In this edition of the eLawyer, we conclude our summary of recent legislative changes that affect community associations.  This edition will cover new HOA law first addressed in Part 2 of our 2007 Legislative Update.


I.          HOA Assessment Collection


            New section 720.3085, effective July 1, 2007, has been added to the Homeowners Association Act.  For the first time, Chapter 720 now addresses in detail the collection of HOA assessments. 


New Notice Requirements


            Beginning on July 1, 2007, homeowners associations must give the following new notices to delinquent homeowners as part of the assessment collection process:


            a.         First 45 Day Notice Prior to Recording Liens:


                        New subsection 720.3085(4) requires that, prior to recording liens, associations must mail notices to the delinquent owners by both certified and first class mail specifically granting them 45 days to pay all amounts due.


            b.         Second 45 Day Notice Prior to Filing a Foreclosure Lawsuit:


                        New subsection 720.3085(5) then provides that, prior to filing a foreclosure lawsuit (or a suit for personal judgment), associations must mail a second 45 day notice to the delinquent owners notifying them of the associations’ intent to foreclose and collect the unpaid assessments. 


Application of Effective Date


            The two (2) events which will determine the application of the new law to an assessment collection matter are the recording of a lien and the filing of a foreclosure lawsuit.  If a lien has been recorded (not just sent to the Clerk for recording) prior to July 1, 2007, then the first 45 day notice will not apply.  Conversely, any liens not actually recorded prior to July 1, 2007 will require the first 45 day notice. 


            Similarly, any lien foreclosure complaint filed with the Court prior to July 1, 2007 will not require the second 45 day notice, and any not filed by that time, will.


Qualifying Offers


            New subsection 720.3085(6) creates a new procedure which permits delinquent owners to further delay the foreclosure process after the foreclosure lawsuit is filed.  This procedure permits the owner to serve a written “qualifying offer” on the association, in which they agree to pay all delinquent assessments, along with attorneys’ fees and costs, in return for the obligation of the association to stay the lawsuit for up to 60 days.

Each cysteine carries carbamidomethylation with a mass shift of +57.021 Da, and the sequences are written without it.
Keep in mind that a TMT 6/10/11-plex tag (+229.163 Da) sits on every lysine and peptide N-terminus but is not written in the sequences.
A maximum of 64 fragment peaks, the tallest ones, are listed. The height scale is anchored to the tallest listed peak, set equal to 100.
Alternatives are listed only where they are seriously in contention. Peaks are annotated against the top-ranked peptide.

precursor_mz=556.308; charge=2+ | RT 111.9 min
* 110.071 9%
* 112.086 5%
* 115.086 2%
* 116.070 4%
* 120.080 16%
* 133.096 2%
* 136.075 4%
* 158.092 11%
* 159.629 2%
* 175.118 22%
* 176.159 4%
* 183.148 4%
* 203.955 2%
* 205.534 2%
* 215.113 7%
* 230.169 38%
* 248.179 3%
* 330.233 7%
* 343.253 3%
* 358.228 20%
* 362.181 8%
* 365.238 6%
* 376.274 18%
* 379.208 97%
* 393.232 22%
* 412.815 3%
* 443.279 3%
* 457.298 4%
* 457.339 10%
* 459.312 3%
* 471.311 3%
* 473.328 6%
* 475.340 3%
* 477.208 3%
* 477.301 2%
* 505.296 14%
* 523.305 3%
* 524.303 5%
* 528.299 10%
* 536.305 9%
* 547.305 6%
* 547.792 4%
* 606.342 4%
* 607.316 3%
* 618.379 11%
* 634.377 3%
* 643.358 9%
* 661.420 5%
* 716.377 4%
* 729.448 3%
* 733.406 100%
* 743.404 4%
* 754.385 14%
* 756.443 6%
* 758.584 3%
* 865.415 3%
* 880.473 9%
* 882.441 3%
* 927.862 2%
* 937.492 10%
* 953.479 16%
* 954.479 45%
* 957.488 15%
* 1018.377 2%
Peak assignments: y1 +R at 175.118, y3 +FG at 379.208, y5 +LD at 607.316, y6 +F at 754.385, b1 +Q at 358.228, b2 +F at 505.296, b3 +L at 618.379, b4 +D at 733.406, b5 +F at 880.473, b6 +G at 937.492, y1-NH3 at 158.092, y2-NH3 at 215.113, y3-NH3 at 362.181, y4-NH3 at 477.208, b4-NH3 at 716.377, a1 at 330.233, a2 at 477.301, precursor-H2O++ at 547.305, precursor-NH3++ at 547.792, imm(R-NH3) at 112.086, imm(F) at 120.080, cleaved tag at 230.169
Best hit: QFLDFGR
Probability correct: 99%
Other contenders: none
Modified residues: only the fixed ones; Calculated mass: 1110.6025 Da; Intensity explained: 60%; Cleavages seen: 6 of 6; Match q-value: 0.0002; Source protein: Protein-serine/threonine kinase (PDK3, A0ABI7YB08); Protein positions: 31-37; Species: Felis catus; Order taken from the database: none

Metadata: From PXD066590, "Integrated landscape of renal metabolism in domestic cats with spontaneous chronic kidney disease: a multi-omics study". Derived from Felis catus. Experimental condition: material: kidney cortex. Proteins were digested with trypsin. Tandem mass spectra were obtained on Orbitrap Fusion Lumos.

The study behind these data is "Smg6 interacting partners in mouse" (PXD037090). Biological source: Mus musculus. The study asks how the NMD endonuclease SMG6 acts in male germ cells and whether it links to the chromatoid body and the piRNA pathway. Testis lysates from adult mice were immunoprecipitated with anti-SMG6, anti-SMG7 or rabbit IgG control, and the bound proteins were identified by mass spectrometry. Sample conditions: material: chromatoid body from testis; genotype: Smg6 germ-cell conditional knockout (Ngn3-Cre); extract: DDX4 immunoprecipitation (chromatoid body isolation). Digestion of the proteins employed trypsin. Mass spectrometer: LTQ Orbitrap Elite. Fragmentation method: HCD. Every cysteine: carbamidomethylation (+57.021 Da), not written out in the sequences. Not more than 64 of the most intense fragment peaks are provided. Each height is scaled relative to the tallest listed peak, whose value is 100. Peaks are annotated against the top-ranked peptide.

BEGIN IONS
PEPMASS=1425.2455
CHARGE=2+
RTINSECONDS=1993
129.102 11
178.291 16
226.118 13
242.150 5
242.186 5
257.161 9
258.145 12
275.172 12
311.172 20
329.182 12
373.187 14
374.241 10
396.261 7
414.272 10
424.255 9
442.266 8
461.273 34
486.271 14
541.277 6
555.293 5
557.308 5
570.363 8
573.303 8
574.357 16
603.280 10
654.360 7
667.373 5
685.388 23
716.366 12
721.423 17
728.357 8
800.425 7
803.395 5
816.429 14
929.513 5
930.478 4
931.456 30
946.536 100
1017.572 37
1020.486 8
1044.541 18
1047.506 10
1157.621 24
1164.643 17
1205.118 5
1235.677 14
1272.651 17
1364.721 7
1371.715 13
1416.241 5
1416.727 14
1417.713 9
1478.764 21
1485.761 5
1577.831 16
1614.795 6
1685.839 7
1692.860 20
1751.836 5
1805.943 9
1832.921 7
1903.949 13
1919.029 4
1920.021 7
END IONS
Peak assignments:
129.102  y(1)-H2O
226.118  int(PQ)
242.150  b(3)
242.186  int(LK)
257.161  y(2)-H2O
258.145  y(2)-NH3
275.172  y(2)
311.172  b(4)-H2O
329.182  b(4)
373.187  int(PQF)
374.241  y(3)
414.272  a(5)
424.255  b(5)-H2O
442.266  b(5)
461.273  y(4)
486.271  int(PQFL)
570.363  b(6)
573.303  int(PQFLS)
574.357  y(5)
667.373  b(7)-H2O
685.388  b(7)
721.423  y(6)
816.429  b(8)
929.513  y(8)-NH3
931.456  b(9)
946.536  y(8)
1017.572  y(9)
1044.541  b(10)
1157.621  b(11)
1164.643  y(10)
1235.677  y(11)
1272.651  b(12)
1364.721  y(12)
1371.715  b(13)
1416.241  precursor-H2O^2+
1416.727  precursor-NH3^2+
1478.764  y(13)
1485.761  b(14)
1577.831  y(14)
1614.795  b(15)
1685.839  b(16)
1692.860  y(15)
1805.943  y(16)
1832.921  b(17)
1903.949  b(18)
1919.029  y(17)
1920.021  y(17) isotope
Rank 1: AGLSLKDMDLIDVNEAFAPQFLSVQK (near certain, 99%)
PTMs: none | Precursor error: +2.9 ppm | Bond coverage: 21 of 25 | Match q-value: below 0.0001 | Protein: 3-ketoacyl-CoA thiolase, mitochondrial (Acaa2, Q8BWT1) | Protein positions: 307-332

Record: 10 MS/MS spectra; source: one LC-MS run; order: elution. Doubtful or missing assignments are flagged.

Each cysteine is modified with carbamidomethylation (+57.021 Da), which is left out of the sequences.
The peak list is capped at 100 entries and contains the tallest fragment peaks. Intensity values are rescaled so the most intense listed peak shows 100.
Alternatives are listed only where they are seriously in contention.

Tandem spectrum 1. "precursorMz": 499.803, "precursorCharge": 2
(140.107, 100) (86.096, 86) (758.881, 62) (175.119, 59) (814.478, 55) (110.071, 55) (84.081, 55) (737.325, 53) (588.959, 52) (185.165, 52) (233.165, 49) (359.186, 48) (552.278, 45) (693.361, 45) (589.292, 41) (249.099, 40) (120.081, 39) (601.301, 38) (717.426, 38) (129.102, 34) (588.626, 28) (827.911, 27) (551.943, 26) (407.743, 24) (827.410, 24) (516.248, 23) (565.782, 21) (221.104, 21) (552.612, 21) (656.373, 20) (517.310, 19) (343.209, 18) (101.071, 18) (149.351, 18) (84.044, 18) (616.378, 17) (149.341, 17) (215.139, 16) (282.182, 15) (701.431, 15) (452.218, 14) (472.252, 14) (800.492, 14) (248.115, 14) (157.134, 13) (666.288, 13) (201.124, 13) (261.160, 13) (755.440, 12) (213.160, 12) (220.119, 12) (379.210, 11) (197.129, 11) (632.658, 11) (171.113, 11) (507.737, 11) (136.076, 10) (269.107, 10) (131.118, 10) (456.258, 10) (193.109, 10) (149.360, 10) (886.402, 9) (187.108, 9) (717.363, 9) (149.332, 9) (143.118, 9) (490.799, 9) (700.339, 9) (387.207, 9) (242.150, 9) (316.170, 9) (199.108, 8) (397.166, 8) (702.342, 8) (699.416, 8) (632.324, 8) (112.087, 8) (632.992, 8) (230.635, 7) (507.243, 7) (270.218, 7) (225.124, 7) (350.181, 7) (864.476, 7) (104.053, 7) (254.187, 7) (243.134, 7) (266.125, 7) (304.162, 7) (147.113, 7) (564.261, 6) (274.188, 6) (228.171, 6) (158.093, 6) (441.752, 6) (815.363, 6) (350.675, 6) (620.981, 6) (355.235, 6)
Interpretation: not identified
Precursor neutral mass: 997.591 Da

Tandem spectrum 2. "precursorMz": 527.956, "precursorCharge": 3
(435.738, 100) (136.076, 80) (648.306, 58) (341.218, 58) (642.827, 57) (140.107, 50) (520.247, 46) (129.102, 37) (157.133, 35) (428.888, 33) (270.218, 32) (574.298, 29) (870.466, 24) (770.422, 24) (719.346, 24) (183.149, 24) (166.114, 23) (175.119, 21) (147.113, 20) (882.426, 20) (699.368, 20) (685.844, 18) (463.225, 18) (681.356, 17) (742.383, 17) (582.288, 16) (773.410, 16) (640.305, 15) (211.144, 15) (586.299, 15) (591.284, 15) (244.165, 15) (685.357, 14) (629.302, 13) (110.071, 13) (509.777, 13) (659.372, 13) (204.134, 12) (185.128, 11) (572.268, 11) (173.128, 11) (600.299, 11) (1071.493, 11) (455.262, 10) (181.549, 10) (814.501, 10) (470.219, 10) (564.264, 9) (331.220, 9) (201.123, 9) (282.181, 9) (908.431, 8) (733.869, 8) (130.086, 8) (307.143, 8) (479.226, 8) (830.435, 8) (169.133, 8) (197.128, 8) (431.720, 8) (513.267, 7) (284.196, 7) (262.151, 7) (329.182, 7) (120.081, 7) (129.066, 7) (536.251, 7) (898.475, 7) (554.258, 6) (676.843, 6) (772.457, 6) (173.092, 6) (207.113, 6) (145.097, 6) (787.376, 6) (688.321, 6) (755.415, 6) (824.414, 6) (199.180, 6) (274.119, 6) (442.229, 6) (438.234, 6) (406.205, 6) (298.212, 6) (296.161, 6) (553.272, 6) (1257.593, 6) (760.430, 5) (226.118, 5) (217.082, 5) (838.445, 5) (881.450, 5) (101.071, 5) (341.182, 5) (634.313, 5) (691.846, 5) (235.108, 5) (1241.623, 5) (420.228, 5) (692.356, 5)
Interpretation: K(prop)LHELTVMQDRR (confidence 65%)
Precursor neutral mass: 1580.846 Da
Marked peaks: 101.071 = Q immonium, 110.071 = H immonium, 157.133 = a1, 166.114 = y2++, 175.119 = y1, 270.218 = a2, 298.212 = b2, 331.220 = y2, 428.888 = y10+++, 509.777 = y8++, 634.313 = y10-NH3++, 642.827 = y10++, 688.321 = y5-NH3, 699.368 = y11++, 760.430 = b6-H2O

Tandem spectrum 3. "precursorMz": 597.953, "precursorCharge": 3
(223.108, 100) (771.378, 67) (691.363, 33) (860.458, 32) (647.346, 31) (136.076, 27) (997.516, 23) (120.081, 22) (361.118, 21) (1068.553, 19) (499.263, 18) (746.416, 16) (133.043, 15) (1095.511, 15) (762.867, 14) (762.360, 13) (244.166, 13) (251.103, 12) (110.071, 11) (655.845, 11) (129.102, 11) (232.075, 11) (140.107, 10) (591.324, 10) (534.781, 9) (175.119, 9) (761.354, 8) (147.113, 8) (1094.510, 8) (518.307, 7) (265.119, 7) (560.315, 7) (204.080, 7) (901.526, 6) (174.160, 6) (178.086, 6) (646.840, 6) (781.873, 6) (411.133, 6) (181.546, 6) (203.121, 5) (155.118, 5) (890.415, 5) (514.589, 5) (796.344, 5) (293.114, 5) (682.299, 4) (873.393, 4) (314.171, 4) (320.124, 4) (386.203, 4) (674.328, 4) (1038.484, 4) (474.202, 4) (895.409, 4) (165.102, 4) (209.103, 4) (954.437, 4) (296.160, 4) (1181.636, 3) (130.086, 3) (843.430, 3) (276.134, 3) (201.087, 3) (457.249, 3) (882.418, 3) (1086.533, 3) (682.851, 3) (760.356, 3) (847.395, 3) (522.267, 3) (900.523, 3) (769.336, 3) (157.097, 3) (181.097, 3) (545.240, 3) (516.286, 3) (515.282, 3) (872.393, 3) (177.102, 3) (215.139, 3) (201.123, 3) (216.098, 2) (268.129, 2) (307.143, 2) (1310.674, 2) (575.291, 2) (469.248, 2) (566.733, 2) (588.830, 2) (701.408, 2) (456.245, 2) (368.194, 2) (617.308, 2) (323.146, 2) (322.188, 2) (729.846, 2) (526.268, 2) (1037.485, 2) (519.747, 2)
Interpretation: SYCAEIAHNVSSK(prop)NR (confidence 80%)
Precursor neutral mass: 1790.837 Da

Other Important Changes


            The new law specifically authorizes associations to purchase parcels at their foreclosure sales and then hold, lease, mortgage or convey them. 


            The new law makes the purchasers of parcels jointly and severally liable with the seller for all assessments which are delinquent at the time of sale.


            New subsection 720.3085(3) provides that if late fees are provided for in the declaration or bylaws, they may not exceed the greater of $25.00 or 5% of the amount of each installment that is paid passed the due date.  Late fees are also declared not to be fines, so no hearing will be required before the imposition of such fees.


II.         Financial Records at Transition (Senate Bill, Section 14)


            Florida Statute 720.307(3) was amended to specify additional financial records which the developer must turn over to the homeowners association at the developer’s expense, within 90 days of transition.  The financial records include:


            1)         All association financial records, including financial statements and source documents. 


            2)         The financial records must include those from the incorporation of the association through the date of turnover. 


            3)         All financial statements must be prepared in accordance with generally accepted accounting principles.